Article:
You have been advised to have a Bronchoscopy to help find the cause of your symptoms. This leaflet may not answer all your questions so if you have any worries please don’t hesitate to ask.
What is a Bronchoscopy?
A Bronchoscopy is a procedure, which allows the doctor to examine your airways/breathing tubes of your lungs. The bronchoscopy is done with a thin tube like instrument with a camera on its tip, (called bronchoscope). The bronchoscope enables the doctor to see inside the breathing passages of your lungs and take samples of mucus or tissue from inside your lungs.
Why do I need a Bronchoscopy?
Some of the common reasons why bronchoscopies are done include:
- Specific samples from your lungs can help your doctor to find the causes of infections and give you the appropriate treatment. The doctor can also use the bronchoscope to clear some of the mucus from your breathing passages.
- The doctor can look inside your breathing passages to determine where the blood is coming from that you are coughing up.
ABNORMAL CHEST X-RAY
- There may be narrowing of a breathing passage or a “spot” on your lungs that the doctor wants to investigate with the bronchoscope and take small samples in order to find the cause.
- Samples taken during a bronchoscopy and an examination of the breathing passages can sometimes help to determine the cause of the cough which is not responding to medication.
- A bronchoscopy can help to see if narrowing of your breathing passages or erratic movement of your vocal cords (voice box) is causing additional breathing sounds.
Before the test you will be asked not to eat anything for six hours. You may have clear fluids up to 2 hours before your appointment time.
Advice on Medication:
The nurses from the ward will make sure to withhold your medication if you are taking blood thinning.
A sliding scale maybe prescribed if you have diabetes Type II on insulin. The ward nurses can arranged this for you.
What the examination involves?
Once you are in the procedure room the nurse will ask you to lay on the trolley. Once in position you will be given some throat spray to numb the back of your throat (which tastes of bitter bananas) It feels like you can’t swallow, but you can (the back of your throat is just temporarily numb). A sedative and painkiller will be injected into a vein to help you relax. Some patients fall asleep while others feel comfortable and relaxed. Following this sedation, some patients may not remember anything about the test.
The nurses will attach a blood pressure cuff and a clip on your finger (which does not hurt) to measure your oxygen levels. We also routinely give you extra oxygen via a small plastic tube in the nostrils.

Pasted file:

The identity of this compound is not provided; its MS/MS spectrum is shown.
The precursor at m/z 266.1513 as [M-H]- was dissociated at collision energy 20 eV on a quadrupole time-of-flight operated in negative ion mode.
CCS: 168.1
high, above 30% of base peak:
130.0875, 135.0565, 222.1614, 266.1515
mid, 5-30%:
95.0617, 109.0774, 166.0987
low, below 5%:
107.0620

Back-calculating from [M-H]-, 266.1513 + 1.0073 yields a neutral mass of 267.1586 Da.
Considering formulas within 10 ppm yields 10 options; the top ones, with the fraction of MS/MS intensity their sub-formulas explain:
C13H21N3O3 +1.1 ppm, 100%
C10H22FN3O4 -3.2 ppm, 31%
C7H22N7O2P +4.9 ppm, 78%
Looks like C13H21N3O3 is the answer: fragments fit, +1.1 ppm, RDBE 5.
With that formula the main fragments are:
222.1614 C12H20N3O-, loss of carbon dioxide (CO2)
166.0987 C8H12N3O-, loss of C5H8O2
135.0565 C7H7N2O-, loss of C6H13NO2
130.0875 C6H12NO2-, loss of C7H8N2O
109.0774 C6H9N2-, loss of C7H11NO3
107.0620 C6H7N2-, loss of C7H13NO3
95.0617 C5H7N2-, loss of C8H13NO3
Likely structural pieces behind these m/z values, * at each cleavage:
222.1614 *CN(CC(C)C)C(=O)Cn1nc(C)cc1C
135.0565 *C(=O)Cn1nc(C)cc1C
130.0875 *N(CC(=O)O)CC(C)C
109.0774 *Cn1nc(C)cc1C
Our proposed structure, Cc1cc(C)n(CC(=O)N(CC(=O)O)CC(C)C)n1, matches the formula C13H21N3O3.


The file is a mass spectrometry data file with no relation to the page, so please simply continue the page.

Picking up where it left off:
When you are lying comfortably and sedated, the scope is placed in the mouth, or nose, past the voice box and into the lungs. You will be able to breathe normally. It does not hurt but there is often coughing which is a normal part of the test. This usually settles down when the local anaesthetic takes effect. The procedure lasts 30 – 40 minutes. We will give you further doses of the sedative as required during the procedure.
The doctor will look inside the breathing passages and take samples (if required).
Bronchoscopy is a safe procedure with little risk and complications are relatively rare. There is a small risk of infection and bleeding associated with the procedure, but every effort is made to prevent this from happening.
Air can sometimes leak into the space surrounding your lungs during the procedure but this is not usually a problem and the air can be taken out using a needle and syringe or in some instances a drain (little plastic tube) needs to be inserted and left inside for a couple of hours to drain the air out.
Occasionally patients take a longer time to recover after the procedure and may need to be admitted to hospital for observations.
Sedation can occasionally cause problems with breathing, heart rate and blood pressure. If any of these problems do occur, they are normally short lived. Careful monitoring by a fully trained endoscopy nurse ensures that the potential problems can be identified and treated rapidly
When will I go back to the Ward?
As soon as the examination has finished you will be looked after by the nurse in recovery to monitor your blood pressure, pulse and oxygen levels. The nurse from the ward will come to take you back and you will be monitored in the ward. You may require a chest x-ray if required the ward doctor and nurses can arrange this for you.
You may cough up small amounts of blood; please inform the nurse if you cough up more than a tablespoon of blood, have chest pain or difficulty breathing.
You should not eat or drink for 2 hours after the procedure.
It is common to experience a sore throat, hoarseness and cough after the procedure.
A nurse/doctor from the ward will go through the result of your procedure